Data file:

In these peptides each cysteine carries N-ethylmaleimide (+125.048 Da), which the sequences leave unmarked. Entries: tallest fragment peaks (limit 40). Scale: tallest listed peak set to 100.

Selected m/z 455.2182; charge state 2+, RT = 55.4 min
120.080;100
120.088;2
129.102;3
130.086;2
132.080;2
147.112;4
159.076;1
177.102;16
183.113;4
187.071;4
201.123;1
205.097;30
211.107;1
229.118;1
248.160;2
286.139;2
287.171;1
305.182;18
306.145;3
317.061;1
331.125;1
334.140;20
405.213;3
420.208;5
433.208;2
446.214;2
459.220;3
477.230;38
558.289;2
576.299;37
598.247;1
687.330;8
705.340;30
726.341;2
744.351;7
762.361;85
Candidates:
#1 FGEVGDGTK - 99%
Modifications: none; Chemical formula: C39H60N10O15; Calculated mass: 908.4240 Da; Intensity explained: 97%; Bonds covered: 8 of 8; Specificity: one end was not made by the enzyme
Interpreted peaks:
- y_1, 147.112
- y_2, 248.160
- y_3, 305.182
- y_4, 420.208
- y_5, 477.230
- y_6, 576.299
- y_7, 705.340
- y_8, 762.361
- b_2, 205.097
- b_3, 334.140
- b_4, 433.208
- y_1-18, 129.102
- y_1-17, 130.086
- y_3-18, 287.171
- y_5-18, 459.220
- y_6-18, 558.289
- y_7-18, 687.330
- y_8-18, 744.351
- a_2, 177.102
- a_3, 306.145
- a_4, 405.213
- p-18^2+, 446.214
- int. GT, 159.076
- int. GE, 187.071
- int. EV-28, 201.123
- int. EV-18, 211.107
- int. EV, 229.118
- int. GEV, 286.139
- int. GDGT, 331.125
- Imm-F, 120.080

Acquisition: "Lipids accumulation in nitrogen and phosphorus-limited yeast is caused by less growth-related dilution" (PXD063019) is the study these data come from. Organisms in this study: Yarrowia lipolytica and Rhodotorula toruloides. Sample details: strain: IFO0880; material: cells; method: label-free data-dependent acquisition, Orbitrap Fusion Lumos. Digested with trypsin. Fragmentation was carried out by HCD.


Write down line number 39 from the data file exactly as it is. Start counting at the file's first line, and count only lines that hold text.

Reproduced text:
Candidates: